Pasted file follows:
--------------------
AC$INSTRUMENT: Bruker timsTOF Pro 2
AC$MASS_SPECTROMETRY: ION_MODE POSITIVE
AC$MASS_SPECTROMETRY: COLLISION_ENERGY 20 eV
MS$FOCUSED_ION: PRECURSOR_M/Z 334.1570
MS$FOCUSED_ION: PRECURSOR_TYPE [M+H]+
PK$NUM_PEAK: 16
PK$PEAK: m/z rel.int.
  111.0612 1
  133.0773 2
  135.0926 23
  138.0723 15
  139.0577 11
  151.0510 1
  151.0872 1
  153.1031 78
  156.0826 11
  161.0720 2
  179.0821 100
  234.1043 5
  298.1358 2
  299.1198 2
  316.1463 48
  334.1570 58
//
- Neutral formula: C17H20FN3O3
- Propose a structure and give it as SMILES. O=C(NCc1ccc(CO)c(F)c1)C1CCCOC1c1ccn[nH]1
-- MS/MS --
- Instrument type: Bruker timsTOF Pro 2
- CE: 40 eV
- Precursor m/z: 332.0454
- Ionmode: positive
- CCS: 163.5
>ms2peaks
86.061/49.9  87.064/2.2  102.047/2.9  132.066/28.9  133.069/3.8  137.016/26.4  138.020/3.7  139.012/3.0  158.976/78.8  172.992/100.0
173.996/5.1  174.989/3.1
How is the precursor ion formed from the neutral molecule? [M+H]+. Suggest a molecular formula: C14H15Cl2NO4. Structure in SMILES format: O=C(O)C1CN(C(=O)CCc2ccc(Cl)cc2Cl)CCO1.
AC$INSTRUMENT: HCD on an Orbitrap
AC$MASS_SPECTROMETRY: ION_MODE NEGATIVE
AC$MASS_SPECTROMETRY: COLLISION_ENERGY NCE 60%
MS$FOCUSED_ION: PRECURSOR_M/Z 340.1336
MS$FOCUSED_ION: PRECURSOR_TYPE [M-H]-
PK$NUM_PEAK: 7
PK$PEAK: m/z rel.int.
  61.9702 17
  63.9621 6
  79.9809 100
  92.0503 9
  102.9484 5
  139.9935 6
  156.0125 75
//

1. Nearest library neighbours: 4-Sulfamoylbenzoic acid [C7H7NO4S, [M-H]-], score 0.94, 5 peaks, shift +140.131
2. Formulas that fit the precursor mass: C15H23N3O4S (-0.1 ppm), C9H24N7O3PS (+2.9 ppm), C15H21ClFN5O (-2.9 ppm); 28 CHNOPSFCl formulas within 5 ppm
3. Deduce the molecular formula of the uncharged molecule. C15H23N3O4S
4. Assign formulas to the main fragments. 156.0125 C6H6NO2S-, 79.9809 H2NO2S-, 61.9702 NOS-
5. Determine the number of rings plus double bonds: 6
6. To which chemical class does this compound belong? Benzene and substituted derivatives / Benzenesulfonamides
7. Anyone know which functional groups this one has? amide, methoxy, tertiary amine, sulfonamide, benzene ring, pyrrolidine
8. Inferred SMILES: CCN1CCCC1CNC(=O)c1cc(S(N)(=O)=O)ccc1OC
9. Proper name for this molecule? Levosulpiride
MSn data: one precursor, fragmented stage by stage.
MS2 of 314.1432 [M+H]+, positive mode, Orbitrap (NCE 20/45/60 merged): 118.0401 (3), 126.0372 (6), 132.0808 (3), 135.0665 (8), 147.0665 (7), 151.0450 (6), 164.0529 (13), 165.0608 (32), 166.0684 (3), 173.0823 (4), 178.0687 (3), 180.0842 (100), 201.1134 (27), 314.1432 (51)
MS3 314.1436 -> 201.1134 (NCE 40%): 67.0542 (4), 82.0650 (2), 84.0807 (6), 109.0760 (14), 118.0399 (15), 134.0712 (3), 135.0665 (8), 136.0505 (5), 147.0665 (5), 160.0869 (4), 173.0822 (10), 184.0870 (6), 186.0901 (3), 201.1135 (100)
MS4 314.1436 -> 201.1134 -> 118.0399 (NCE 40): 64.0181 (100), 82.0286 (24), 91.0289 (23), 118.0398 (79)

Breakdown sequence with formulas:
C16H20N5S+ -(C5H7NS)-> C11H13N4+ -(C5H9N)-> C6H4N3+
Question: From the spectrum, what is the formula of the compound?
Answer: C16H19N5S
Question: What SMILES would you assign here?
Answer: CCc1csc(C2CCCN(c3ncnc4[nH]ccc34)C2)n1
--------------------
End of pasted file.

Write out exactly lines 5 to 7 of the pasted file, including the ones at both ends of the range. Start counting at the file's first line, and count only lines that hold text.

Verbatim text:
MS$FOCUSED_ION: PRECURSOR_TYPE [M+H]+
PK$NUM_PEAK: 16
PK$PEAK: m/z rel.int.